Meditations On The 100 Year View

Something was very different this Spring. A once-in-a-century type of event.

Did you notice it? Many centuries ago, the Mayans could have told us.

The vernal equinox came early – March 19th. The earliest in more than a century. Don’t blame carbon emitters or the COVID-19 virus. The earth’s natural rotation means that an equal amount of night and day hit all US time zones earlier in the year than at any time since 1896. 

Sunlight animation

I understand: the early vernal equinox was not on the top of your mind. But I’m trying to zoom out our short-term focus to ponder a bit on the big picture here. The one-hundred-year view. 

During this first week of Spring, can we talk a little bit about stock market gyrations? And then meditate on interest rates as well? 

In the spirit of meditation, the Judeo-Christian tradition provides a metaphor for stock performance. By contrast, the path of interest rates and bonds, metaphorically, follows the Hindu-Buddhist tradition. I’ll explain what I mean by those metaphors later on, as I understand I’m saying something that sounds a little kooky.

What’s happening in the stock market these past two months is not new. It’s a hundred-year flood that periodically recurs, well, about every ten years. Let’s try to see the larger pattern. 

What’s happening in interest rates, by contrast, is totally wild. Uncharted territory. There is no past precedent for these moves. 

In an interview with the BBC in 2009, Charlie Munger – the Vice Chairman of Berkshire Hathaway and famously Robin to Warren Buffett’s Batman – laid out a concise version of the correct hundred-year view of stocks.

“I think it’s in the nature of long-term shareholding, of the normal vicissitudes of world outcomes, of markets, that the long-term holder has his quoted value of his stocks go down by say 50%,”

said Munger during the interview. 

Even beyond the utter normalcy of this kind of volatility, Munger says the periodic 50% drops determine who will be rewarded. 

As Munger continued, “In fact you can argue that if you’re not willing to react with equanimity to a market price decline of 50% two or three times a century you’re not fit to be a common shareholder and you deserve the mediocre result you’re going to get compared to the people who do have the temperament, who can be more philosophical about these market fluctuations.” Munger has 96 years and $1.7 billion to back up his wisdom right there.

So, stock market fluctuations like this past week are normal. Carry on as you were. Do nothing different. If you can, maintain regular automatic contributions to your portfolio.

Incidentally, this recent volatility is a reminder of why owning individual stocks could generate bad investor behavior (trading frequently) whereas owning broad indexes of stocks could generate good investor behavior (doing nothing in the face of volatility). Heading into a recession, we can easily see why any particular business will get crushed. We can’t help but have an emotional reaction to a particular story of a particular company. But a broad index of stocks, heading into a recession, maybe inspires us to remember that over the next few decades a few thousand of the best-run and most innovative companies in the world will figure out ways to generate profits, and therefore a return on investment. Indexes help us worry less about any particular story and to focus on the longest time horizon possible.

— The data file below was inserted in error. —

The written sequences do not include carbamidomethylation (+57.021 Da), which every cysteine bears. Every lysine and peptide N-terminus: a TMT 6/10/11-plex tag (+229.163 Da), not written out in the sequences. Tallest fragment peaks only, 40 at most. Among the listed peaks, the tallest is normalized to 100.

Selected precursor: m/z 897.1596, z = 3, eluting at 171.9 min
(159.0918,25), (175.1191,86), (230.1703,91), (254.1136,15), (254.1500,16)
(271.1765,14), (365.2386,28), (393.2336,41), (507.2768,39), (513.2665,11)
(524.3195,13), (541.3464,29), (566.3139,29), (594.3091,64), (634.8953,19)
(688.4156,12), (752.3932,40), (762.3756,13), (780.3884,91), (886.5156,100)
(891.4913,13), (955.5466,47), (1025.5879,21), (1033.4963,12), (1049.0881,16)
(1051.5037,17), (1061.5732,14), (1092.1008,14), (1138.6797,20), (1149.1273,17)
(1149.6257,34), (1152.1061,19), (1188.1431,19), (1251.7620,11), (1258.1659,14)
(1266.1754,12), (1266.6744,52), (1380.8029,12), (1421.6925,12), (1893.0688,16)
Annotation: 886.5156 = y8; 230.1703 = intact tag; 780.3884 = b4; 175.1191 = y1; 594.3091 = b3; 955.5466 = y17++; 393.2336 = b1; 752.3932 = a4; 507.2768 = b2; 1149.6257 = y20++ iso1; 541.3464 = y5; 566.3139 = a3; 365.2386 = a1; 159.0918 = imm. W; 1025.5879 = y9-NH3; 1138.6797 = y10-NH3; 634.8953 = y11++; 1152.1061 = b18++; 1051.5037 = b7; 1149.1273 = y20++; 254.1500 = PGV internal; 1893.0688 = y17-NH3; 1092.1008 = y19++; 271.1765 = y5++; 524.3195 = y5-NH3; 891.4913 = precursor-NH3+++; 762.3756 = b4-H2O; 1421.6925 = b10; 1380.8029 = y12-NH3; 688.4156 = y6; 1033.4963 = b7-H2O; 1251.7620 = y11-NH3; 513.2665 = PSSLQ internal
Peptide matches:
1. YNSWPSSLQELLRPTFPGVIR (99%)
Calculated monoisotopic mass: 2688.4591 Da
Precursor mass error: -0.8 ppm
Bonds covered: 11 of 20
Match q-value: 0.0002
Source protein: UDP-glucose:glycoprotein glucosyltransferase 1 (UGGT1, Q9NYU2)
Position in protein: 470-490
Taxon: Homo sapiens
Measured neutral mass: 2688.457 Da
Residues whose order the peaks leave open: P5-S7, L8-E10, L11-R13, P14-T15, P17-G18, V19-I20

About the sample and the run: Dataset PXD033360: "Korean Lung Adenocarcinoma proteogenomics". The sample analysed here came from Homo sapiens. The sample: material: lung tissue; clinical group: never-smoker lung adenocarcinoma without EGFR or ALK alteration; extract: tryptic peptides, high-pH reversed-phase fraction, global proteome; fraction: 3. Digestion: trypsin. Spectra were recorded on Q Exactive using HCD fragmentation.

The stock market, understand as a whole, follows a linear path through the medium term. It sure doesn’t seem that way, especially this past month. We humans with our hominid brains want to take note of a every single up and down movement, like baboons tracking a particularly delicious, but peripatetic, insect on a tree branch. Up, down, up, up, up, down.

The up and down is an illusion, however, as the stock market, again as a whole, goes upward with each decade. In the long run, over a century, the stock market understood as a whole, follows first a linear, and then an exponential upward, path. In the longest run, a basket of stocks is unidirectional. Birth, life, and then an ascent into the infinite. That’s what I mean by the metaphor of the Judeo-Christian tradition.

Meanwhile, interest rates typically act more like the Hindu-Buddhist tradition of a circular path. Sure, rates change a little bit over time, but they always tend to loop back upon themselves. Unlike stocks, interest rates resemble a wheel. A cycle of birth, death, rebirth and reincarnation. We don’t ascend or decline too much over a century. We don’t depart from the wheel. Except this month, we did.

Holy Cow! 1

Anyway, rates recently have been anything but normal. We’ve never in US history seen interest rates this low. 


As Covid-19 panic set in mid-March, thirty-year US government bonds hit 1% mid-day, while 10-year government bonds hit 0.5%, albeit briefly. We’ve seen 0% overnight Fed Funds rates before, but even in the 2008 Great Recession, long-term US bonds didn’t hit these low rates. This all indicates panic in the financial system. For what it’s worth, the Fed’s move to carpet bomb financial institutions with liquidity following unprecedented interest-rate lows seems appropriate to me. We do not want the wheel to break.

Finally, the vernal equinox again. Few of us alive today will live to see another March 21 vernal equinox, which will not happen until the year 2101. What else will be never-before-seen between now and then? 

A link for those who don’t follow the Old Farmer’s Almanac assiduously.

A version of this post ran in the San Antonio Express News and Houston Chronicle.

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  1. Thanks very much, folks, I’ll be here all week with even more Hindu-tradition jokes.